BVDV detection in wild ruminants is sporadic in Europe and analogous to BDV (45, 46), most probably dependent on a domestic source (47, 48). High mortality outbreaks caused by BDV infections were reported in Pyrenean chamois (Rupicapra pyrenaica) (49, 50), and introduction from sheep into the wildlife has been suggested for this virus (51).
Recently, BVDV-1 has been reported in wild ruminants in Italian central Apennines (52), with subgenotypes 1a and 1c being detected in red deer (Cervus elaphus), roe deer (Capreolus capreolus), and Apennine chamois (Rupicapra pyrenaica ornata), and in roe deer and Apennine chamois, respectively. No bovine pestivirus has been detected in wild ruminants in Italian Alps so far, and accordingly serological investigations suggest that pestivirus circulation either is absent or occurs at low prevalence in roe deer and red deer (53–55). In Alpine chamois (Rupicapra rupicapra rupicapra), no seropositivities were detected for BVDV by the virus neutralization test (53), while seroprevalences of 18% (55) and 25.5% (54) were observed for pestiviruses by the ELISA test, with no differentiation between BVDV and BDV.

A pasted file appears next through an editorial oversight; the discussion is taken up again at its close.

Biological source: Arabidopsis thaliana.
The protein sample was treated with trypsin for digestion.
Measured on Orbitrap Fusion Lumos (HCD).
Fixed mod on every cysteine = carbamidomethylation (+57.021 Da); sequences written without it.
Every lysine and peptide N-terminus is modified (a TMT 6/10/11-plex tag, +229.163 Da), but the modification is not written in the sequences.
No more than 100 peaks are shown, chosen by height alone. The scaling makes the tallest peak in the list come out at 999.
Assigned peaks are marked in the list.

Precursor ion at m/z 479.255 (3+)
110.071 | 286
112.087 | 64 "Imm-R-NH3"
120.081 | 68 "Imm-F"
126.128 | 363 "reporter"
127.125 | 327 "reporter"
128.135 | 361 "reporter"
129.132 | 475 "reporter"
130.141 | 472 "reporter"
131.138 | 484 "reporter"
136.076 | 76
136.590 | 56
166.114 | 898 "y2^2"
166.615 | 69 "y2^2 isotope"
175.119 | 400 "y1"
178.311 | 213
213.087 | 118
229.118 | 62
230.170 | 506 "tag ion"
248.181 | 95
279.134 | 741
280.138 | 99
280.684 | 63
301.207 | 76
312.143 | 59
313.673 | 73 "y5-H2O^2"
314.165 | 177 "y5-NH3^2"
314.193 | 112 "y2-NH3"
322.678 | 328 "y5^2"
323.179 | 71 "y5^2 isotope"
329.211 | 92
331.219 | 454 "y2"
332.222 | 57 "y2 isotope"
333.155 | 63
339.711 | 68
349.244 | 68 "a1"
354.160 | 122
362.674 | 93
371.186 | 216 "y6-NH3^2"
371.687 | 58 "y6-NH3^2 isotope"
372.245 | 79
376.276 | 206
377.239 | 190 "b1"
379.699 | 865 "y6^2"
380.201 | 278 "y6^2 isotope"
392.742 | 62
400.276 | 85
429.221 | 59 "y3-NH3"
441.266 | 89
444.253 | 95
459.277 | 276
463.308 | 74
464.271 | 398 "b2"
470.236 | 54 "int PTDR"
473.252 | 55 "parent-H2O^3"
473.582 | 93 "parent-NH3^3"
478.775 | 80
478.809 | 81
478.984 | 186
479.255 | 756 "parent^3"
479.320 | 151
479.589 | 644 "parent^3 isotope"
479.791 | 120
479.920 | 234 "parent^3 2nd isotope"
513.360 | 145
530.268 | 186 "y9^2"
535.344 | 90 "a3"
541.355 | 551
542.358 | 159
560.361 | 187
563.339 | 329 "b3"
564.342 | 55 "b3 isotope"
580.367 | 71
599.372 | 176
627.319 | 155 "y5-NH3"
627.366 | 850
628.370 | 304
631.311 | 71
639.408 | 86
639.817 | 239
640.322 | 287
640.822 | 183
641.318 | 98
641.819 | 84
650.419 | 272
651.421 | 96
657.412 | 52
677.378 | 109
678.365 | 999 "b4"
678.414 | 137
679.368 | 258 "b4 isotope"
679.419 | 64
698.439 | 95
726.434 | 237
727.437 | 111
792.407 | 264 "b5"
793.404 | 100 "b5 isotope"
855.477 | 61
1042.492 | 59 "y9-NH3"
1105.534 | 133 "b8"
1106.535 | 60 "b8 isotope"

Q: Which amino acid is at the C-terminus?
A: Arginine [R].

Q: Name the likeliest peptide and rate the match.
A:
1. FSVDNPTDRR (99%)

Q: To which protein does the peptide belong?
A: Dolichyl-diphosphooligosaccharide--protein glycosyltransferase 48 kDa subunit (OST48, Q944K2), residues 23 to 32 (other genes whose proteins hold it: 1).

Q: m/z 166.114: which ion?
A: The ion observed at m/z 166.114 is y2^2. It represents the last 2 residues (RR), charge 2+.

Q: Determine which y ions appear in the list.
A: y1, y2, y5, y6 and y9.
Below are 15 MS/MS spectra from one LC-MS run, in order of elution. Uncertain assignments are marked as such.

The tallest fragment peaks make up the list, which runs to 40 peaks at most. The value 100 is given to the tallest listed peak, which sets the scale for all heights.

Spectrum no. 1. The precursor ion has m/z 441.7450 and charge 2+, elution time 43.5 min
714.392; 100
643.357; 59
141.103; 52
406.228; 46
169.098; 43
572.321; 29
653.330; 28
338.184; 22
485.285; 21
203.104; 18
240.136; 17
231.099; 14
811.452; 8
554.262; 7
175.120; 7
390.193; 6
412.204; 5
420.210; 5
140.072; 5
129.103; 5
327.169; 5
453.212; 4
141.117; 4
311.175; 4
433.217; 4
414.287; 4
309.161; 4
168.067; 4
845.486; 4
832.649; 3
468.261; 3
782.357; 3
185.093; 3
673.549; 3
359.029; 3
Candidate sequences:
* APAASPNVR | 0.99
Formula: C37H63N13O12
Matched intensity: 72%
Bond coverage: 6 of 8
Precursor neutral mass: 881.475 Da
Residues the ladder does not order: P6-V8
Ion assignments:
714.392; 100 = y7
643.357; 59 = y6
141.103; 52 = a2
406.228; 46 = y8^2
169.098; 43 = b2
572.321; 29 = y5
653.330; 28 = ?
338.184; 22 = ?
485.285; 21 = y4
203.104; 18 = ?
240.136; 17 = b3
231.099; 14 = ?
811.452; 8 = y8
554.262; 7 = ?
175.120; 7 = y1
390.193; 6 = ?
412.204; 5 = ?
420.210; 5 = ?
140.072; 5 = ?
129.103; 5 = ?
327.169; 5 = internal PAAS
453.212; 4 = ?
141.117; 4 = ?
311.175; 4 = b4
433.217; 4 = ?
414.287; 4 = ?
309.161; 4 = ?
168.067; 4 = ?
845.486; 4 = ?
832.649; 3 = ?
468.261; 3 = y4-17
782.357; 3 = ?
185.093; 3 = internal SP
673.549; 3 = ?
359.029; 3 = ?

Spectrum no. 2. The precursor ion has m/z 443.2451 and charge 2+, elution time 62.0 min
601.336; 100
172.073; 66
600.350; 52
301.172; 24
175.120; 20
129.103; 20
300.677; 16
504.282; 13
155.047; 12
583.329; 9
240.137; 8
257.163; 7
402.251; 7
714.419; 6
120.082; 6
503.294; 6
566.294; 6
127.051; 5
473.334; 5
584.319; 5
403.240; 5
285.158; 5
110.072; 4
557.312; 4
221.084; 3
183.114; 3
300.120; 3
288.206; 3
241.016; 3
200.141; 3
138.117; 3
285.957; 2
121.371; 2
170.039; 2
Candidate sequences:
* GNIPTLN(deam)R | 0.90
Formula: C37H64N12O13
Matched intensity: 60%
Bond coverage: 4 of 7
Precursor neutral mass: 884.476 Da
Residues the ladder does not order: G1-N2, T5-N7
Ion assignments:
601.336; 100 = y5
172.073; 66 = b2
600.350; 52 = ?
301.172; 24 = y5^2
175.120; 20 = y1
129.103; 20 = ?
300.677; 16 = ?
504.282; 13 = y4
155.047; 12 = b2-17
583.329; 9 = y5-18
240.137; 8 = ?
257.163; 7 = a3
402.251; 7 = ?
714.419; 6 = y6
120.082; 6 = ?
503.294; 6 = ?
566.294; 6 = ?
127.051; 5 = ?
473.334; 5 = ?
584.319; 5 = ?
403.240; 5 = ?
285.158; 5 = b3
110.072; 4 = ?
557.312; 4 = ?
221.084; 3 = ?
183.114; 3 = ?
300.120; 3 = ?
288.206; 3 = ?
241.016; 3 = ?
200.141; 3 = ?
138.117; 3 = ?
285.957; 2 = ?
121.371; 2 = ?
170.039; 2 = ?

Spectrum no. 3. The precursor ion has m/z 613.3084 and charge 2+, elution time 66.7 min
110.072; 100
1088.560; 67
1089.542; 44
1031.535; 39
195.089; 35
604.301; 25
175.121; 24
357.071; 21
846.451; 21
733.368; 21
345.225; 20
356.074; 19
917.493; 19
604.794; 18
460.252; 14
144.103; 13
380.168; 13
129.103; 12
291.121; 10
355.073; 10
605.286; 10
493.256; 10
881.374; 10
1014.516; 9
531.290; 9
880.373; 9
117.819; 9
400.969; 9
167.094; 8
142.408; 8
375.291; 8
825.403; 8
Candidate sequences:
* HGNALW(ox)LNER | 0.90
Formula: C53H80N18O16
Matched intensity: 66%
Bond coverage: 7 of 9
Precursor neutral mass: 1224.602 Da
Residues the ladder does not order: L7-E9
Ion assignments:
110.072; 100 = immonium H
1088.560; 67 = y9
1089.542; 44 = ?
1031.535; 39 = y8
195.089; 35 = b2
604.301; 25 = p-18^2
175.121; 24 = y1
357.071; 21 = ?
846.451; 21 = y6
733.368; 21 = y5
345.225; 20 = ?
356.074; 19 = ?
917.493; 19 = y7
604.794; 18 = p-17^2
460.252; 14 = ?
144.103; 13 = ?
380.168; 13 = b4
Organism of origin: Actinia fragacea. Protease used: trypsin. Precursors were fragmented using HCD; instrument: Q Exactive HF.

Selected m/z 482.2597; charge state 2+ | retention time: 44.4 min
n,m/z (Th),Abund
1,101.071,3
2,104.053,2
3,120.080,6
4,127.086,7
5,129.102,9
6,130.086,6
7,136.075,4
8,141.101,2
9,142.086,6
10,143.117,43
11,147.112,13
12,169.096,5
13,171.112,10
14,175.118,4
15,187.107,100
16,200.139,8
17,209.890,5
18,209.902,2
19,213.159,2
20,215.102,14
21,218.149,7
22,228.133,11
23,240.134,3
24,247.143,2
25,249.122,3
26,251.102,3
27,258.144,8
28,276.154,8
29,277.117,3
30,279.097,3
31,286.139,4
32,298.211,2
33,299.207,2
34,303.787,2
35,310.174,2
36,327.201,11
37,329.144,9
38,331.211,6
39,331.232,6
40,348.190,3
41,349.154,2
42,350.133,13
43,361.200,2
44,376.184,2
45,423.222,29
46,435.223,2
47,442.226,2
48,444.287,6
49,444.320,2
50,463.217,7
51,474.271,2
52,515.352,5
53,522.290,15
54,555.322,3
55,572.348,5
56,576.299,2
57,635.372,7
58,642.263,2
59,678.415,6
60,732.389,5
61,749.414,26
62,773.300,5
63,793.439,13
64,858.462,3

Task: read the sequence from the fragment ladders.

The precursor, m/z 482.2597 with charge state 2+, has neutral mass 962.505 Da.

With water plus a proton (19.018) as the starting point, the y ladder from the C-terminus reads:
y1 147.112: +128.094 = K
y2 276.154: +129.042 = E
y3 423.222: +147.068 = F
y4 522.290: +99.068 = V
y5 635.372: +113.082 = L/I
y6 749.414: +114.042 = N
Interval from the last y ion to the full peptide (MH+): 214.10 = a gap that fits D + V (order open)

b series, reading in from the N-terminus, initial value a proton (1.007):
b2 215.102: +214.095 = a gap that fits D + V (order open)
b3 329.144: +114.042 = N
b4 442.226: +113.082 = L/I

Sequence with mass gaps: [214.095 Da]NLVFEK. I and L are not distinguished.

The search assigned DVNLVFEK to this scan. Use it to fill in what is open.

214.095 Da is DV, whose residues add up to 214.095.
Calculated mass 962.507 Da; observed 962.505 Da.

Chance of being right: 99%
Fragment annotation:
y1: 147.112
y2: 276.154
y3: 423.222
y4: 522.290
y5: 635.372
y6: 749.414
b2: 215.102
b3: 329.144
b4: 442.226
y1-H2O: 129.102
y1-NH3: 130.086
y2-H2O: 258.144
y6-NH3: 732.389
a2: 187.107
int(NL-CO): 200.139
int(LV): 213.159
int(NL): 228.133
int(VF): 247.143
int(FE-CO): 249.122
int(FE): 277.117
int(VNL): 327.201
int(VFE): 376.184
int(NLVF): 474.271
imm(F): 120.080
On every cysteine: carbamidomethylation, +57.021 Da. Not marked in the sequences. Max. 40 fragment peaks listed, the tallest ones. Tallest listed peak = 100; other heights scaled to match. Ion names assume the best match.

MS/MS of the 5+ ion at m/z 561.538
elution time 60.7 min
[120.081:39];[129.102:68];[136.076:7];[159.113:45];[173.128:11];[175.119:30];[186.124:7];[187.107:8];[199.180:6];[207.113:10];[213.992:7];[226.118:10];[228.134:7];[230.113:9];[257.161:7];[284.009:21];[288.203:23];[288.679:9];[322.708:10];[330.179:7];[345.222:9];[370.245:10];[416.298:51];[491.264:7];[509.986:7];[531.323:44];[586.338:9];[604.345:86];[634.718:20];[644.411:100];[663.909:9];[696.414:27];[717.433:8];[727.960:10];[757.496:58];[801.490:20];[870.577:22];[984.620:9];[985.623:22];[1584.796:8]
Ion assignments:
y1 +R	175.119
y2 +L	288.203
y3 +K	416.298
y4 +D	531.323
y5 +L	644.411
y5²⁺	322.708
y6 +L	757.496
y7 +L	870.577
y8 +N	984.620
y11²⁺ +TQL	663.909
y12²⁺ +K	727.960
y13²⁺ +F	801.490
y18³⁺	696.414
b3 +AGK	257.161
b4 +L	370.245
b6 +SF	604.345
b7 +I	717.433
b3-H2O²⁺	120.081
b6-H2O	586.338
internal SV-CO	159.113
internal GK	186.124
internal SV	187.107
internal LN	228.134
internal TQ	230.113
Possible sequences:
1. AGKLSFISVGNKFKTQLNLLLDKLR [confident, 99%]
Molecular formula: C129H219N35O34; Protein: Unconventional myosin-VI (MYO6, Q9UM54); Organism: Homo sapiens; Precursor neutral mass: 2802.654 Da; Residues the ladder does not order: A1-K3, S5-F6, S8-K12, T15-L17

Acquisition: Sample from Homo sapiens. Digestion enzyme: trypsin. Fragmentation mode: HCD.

Pestivirus A, B, and H species have been identified in Italian cattle population with variable frequency and geographical distribution. Phylogenetic analysis of extensive collections of strains of the three bovine pestiviruses has allowed to detect several subgenotypes, accounting for 15 out of 21 BVDV-1 subgenotypes, two out three of BVDV-2, and one out of four HoBiPeV subgenotypes (Figure 1), recognized so far.